Re: Re: RARA-AVIS: Ellroy reviewd at Salon; Spillane still not dead

Date: 13 Jun 2001 wrote:

> "And he almost succeeded; "American Tabloid" jerked Ellroy out of
> the crime fiction shelves in the big bookstores and into fiction.
> And, even more incredibly, Ellroy did it without changing his
> subject, crime, and his subtext, evil. He did it, as he told me
> years ago he would, by making each succeeding book "bigger, denser,
> more complex, more multilayered, more multiplotted, richer, darker,
> more stylized, dare I say it, more profound." Dare it, dare it."

> So a book about crime is not crime fiction simply because it's
> longer?

I read that as a commentary on the practice, in bookstores and libraries, of more or less arbitrarily restricting books and authors to genre ghettos. Ellroy is kept in the Mystery section for years until someone decides that he's respectable enough to go into the Fiction section. Ellroy hasn't changed, though.

> "Fans of crime thrillers would have complained that "American
> Tabloid" was nearly as impenetrable as "Ulysses" -- that is, if
> fans of crime thrillers had known what "Ulysses" is. I think Ellroy
> knows damn well what "Ulysses" is, and I think he has intended "The
> Cold Six Thousand" to be his -- dare I say it -- "Finnegans Wake.""

> I find this incredibly insulting even though I never got very far in
> Ullysses (even when it was assigned reading) and never attempted
> Finnegans Wake.

I'll repeat myself. The average fan of crime thrillers has never heard of Ulysses and James Joyce. To expect the average fan of crime thrillers to be more literate than the average reader is both unrealistic and unfair.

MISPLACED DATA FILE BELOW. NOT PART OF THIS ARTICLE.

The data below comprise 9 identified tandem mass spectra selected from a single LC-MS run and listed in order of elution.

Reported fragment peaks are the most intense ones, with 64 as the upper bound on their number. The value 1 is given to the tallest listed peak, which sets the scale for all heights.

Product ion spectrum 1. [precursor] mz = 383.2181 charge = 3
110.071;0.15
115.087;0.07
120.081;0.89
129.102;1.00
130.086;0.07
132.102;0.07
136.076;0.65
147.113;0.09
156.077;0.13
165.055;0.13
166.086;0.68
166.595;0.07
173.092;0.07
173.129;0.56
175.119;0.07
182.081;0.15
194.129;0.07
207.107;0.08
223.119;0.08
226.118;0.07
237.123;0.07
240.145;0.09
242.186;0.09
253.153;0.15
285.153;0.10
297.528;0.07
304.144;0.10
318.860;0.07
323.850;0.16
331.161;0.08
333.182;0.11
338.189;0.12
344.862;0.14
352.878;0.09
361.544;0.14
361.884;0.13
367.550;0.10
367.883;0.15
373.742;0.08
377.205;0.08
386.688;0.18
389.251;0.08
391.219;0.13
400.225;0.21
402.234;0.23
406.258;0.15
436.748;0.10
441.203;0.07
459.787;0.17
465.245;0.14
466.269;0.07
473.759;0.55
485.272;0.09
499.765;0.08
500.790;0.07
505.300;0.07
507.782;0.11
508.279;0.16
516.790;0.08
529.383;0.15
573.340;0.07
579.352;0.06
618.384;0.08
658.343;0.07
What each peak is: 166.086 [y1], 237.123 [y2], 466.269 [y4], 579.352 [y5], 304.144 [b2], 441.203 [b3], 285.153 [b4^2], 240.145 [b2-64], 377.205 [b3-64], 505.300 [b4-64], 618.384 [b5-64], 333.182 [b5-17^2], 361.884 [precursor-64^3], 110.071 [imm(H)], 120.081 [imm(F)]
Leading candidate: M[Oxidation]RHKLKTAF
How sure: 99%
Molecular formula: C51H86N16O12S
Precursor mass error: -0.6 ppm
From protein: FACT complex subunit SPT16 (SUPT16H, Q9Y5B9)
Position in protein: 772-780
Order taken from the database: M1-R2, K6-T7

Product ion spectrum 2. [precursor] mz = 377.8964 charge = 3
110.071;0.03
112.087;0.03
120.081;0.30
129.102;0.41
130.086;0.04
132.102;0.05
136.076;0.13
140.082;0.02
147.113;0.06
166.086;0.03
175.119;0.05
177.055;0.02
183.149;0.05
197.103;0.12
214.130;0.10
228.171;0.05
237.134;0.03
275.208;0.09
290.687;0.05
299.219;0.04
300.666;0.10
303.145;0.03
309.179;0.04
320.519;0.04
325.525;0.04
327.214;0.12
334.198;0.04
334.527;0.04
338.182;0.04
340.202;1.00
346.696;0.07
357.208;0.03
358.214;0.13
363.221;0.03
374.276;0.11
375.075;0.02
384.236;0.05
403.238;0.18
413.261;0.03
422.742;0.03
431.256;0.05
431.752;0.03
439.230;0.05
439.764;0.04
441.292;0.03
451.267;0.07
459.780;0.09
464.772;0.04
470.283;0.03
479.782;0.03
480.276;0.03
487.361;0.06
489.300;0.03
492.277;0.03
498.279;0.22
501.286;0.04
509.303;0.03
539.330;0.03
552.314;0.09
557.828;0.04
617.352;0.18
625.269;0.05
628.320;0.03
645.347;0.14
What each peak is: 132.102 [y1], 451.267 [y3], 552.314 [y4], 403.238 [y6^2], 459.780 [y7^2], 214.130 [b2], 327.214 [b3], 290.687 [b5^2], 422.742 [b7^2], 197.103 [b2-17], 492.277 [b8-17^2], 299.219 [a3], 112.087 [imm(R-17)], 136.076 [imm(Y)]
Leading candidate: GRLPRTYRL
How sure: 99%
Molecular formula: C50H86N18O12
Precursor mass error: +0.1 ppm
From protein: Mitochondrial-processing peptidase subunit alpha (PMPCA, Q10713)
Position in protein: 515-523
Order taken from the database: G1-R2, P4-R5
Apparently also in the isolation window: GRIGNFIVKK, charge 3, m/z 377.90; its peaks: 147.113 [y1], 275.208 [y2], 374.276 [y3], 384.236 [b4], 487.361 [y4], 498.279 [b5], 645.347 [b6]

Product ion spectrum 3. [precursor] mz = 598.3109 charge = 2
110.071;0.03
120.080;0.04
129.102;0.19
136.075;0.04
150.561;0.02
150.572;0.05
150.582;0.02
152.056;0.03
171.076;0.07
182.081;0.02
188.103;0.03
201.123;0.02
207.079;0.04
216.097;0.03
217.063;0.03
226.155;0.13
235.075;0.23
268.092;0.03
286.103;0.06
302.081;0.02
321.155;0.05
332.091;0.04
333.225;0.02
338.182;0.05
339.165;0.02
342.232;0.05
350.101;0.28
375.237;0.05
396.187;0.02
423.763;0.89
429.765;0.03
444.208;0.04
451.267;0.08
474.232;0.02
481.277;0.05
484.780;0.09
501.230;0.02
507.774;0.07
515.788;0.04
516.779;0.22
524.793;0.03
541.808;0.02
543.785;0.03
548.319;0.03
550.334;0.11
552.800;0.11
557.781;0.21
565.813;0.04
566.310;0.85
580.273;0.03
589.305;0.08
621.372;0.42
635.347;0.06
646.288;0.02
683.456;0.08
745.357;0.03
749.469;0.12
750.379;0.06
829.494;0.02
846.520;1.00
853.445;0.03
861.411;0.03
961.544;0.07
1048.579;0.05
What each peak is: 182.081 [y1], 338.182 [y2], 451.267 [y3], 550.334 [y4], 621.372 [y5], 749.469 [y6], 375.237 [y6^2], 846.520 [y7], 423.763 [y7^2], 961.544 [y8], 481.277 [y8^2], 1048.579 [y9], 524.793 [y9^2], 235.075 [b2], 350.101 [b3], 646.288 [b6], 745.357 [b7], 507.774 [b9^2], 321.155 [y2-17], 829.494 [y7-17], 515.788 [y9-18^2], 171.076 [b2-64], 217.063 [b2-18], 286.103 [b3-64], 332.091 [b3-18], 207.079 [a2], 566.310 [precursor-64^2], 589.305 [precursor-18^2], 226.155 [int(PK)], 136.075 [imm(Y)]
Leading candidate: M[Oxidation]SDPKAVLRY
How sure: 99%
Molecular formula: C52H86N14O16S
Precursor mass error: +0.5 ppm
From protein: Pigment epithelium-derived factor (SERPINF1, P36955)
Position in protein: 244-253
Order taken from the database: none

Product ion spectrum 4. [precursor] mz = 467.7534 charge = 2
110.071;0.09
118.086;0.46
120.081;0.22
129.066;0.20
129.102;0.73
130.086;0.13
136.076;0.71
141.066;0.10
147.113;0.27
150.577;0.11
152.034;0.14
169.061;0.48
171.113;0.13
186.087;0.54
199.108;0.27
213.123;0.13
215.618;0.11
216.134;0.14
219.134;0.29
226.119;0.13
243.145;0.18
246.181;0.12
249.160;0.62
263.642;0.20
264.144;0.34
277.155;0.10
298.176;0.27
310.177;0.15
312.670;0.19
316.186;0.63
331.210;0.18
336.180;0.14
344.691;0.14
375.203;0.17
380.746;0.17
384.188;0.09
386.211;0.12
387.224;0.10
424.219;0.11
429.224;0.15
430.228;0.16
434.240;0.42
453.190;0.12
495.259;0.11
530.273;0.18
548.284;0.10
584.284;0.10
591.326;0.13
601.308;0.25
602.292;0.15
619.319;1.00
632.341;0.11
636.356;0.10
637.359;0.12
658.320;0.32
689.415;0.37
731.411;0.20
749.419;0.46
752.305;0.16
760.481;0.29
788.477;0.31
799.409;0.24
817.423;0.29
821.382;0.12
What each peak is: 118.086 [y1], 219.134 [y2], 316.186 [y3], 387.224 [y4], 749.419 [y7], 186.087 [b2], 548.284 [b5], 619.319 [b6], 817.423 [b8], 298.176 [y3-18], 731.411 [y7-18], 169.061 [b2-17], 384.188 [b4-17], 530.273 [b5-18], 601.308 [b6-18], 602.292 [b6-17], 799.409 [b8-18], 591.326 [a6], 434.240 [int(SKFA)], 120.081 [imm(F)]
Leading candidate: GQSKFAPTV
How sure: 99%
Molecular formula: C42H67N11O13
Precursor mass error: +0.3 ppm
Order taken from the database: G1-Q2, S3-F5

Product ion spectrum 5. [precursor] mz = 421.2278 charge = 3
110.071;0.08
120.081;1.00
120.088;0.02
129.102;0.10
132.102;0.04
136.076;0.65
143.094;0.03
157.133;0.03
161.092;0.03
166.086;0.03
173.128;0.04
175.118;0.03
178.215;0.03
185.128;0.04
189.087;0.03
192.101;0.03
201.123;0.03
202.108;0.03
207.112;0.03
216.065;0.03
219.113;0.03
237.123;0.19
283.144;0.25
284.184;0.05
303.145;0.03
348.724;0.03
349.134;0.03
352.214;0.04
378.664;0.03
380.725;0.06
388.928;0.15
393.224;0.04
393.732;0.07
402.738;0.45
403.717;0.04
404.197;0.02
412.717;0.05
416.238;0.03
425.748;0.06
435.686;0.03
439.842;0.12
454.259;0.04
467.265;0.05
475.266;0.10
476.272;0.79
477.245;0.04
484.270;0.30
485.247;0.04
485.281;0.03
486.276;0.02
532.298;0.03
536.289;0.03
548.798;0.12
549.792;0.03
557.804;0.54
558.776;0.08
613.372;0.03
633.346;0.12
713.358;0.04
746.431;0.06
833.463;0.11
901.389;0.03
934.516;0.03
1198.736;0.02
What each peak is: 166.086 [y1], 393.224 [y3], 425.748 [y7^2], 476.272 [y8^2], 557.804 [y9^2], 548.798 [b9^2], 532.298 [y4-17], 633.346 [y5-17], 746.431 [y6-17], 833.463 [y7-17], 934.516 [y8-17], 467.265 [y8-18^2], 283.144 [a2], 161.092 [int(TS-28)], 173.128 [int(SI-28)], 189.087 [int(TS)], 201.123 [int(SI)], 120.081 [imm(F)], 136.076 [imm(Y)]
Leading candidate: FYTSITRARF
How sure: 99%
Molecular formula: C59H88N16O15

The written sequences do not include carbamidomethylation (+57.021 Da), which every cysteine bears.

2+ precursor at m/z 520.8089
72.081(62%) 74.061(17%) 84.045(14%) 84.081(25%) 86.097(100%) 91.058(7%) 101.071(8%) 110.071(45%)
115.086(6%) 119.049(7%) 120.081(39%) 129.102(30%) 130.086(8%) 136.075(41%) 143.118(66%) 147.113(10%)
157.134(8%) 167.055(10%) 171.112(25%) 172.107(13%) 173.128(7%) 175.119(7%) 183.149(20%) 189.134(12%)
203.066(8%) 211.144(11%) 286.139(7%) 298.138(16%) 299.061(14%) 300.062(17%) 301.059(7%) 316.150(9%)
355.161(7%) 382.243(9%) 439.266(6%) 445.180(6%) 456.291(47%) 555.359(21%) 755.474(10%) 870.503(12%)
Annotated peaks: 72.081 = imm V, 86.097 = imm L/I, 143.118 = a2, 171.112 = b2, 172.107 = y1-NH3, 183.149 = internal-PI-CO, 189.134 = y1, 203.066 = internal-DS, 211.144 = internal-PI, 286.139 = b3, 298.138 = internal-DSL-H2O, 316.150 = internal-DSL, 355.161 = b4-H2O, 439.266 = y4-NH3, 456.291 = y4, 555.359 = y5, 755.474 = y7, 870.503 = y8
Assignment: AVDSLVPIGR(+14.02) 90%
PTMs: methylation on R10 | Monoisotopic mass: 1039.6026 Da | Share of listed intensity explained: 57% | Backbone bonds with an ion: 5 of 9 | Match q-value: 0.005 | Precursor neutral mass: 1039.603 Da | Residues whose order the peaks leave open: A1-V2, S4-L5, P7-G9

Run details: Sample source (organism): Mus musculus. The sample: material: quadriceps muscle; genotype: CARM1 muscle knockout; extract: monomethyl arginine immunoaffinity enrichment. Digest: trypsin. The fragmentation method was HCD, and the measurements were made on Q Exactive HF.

> "Ellroy has gotten a lot of ink as a result of carefully
> cultivating his image as an American primitive, a natural,
> uneducated talent (you know, little Latin, less Greek) who has
> succeeded despite having written more books than he has read."

> While Ellroy does play up the primitive role, I've never been aware
> of his claiming to be unread, especially when it comes to crime
> fiction. As a matter of fact, that's part of his primitive myth
> (whether true or not), that he spent several years doing speed,
> jerking off and reading crime novels all day and prowling and
> breaking into houses at night.

He has repeatedly stated, in interviews and essays, that he only reads crime fiction, and nothing else.

> ""Fuck being a crime novelist when you can be a flat-out great
> novelist," he once told me --"

> They're mutually exclusive?

In terms of the Academy's treatment of authors and novels, sure.

> "He made a conscious decision, with "American Tabloid," to write a
> book that couldn't be categorized as a mystery or a thriller and
> thus risked losing his hard-won crime following."

> Again, how is American Tabloid not a crime novel. Sure, it's not a
> mystery, but how is it not a thriller?

Again, he's not talking about what the novel is, but how it is regarded--"categorized."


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